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Kidney function – Why are kidneys so important?

Kidney structureIn order appreciate the hugely important role that kidneys play in keeping us fit and healthy, it is necessary to understand how they perform their work within the body. Learning more about kidney function can be quite useful when dealing with kidney problems. Thus, in this article we are going to examine in some detail how the kidneys function, and learn about the main processes in which they are involved in.

Kidneys filter the blood, remove wastes and reabsorb nutrients

The kidneys are very sophisticated filtering and reprocessing organs. Each day, the kidneys filter around 180 liters of blood and produce about 2 liters of urine containing waste products and extra water. In order for the urine to be expelled from the body it flows to the bladder, through tubes called ureters, where it is stored until its release through the process of urination.

Wastes and toxins in the bloodstream can come from the regular breakdown of active tissues, such as muscles, and also from food. Food is used in the body for energy and self-repairs. When the body is done extracting the nutrients it needs from the consumed food, many of the waste products land in the blood. Waste products include, the nitrogenous wastes called “urea”, from protein catabolism, as well as uric acid, from nucleic acid metabolism and ceatinine. Kidneys are responsible for filtering out these waste products and if they are unable to do so, due to kidney related problems and diseases,  these waste products can build up in the blood and end up causing damage to the body.

The actual removal of waste products from the bloodstream is accomplished by very small units, located within the kidneys, which are called nephrons. Each kidney contains about one million nephrons. By filtering the blood, the nephrons regulate the concentration of water and soluble substances such as sodium salts. The nephrons ensure that materials that are still needed get reabsorbed and the rest get excreted in the urine.

Yet, while certainly highly important, the removal of waste products and toxins from the bloodstream is only one of the many functions of our kidneys. As touched before, through the process of reabsorption the kidneys make sure that materials which are essential for many bodily functions are not lost (in excess) through the filtering process. Nutrients that can be reabsorbed  include glucose, amino acids, potassium, sodium-chloride as well as water.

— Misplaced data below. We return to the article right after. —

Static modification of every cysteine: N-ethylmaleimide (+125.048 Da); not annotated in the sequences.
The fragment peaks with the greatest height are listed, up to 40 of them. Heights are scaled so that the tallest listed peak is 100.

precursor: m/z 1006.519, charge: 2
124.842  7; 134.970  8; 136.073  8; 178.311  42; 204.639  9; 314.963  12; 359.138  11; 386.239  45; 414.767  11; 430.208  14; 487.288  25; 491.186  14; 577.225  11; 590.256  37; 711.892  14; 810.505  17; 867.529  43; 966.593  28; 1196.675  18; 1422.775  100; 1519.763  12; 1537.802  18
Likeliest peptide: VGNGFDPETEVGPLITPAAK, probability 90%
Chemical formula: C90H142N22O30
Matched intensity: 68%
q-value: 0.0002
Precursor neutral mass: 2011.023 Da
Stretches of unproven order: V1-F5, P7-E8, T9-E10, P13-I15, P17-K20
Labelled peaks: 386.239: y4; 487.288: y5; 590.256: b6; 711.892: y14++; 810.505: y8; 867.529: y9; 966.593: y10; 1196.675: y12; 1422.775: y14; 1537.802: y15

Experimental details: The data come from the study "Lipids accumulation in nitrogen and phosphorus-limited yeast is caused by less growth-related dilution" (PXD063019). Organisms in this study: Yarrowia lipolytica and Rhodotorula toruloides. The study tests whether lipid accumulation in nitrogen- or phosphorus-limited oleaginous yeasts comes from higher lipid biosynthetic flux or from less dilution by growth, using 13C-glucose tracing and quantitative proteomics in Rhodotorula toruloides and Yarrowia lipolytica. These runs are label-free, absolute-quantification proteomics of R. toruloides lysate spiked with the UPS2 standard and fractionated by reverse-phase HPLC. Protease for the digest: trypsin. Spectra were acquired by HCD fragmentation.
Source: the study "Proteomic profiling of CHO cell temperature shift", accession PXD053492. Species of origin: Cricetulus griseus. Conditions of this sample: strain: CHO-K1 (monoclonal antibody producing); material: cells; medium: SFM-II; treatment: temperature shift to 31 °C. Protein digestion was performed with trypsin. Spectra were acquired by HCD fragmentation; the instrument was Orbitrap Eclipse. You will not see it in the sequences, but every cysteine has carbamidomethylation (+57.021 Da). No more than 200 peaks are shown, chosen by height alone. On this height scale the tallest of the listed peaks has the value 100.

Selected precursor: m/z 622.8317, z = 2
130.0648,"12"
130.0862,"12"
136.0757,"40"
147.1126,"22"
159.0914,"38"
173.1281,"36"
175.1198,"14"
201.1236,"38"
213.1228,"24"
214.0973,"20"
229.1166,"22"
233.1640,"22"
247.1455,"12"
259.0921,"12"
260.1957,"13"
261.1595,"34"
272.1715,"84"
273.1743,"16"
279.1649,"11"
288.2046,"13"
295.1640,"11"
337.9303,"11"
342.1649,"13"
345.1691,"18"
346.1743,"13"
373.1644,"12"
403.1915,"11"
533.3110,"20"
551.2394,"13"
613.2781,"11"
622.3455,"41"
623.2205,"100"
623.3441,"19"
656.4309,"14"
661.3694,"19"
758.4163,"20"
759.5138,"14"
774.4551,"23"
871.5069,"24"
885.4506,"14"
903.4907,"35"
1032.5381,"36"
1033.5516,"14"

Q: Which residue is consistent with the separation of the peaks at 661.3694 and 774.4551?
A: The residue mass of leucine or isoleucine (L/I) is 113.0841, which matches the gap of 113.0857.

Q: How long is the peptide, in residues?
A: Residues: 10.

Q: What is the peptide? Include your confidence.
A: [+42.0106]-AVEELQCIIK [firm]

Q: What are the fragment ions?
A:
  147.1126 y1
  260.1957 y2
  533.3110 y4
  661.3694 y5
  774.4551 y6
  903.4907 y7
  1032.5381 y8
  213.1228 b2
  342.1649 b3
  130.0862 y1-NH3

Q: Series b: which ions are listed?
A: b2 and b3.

Kidneys regulate blood pressure

Another important function of the kidneys include blood pressure regulation. One of the ways in which kidneys regulate blood pressure is by removing excessive water within the blood thatmay otherwise lead to increased blood pressure. In contrast, if blood pressure is low, kidneys will produce an enzyme called renin to increase it.

An enzymes is a substance that facilitates chemical exchanges within the body. Renin works by starting a series of chemical reactions in the body that play a role in increasing blood pressure. Renin is also required for the production of another chemical called angiotensin I which needs to be changed into angiotensin II before it can serve its function of increasing blood pressure. This is accomplished by an enzyme called angiotensin converting enzyme (ACE) which turns angiotensin I into angiotensin II. Angiotensin II raises blood pressure by stopping the kidneys from taking salt and water out of the blood and making blood vessels narrower. With more blood having to move through a smaller space the outcome is increased blood pressure.

However, a chronically high blood pressure can damage the blood vessels within the body, particularly the smaller and finer ones, such as the ones found in the kidneys. The damaged kidneys may in turn fail to remove excess water from the body, which may in turn result in higher blood pressure leading to a very dangerous cycle.

Kidneys produce important hormones

The kidneys are also responsible for producing important hormones such as Calcitriol and erythropoietin. Calcitriol is also known as the active form of Vitamin D which has many functions in the body including: immune system enhancement, contribution to bone health, regulation of phosphorus and calcium levels and even cancer prevention.

The hormone erythropoietin also plays an important role as it is responsible for stimulating the production of red blood cells (erythropoiesis) in the bone marrow. Thus, it plays a role in supporting the supply of oxygen to the muscles and to the brain. A lack of this hormone may lead to a condition called anemia which is characterized by chronic fatigue, overall weakness and lack of concentration resulting from a suboptimal level of oxygen in the body.

These are certainly some of the most important functions performed by the kidneys which show how important they are for our overall well being. It would be unfeasible to cover in detail all of the functions and processes performed by the kidneys within one article. However, if you would like to learn even more interesting and detailed facts about kidney function, then we encourage you to watch the videos presented below (though you should be aware that they go into quite some detail).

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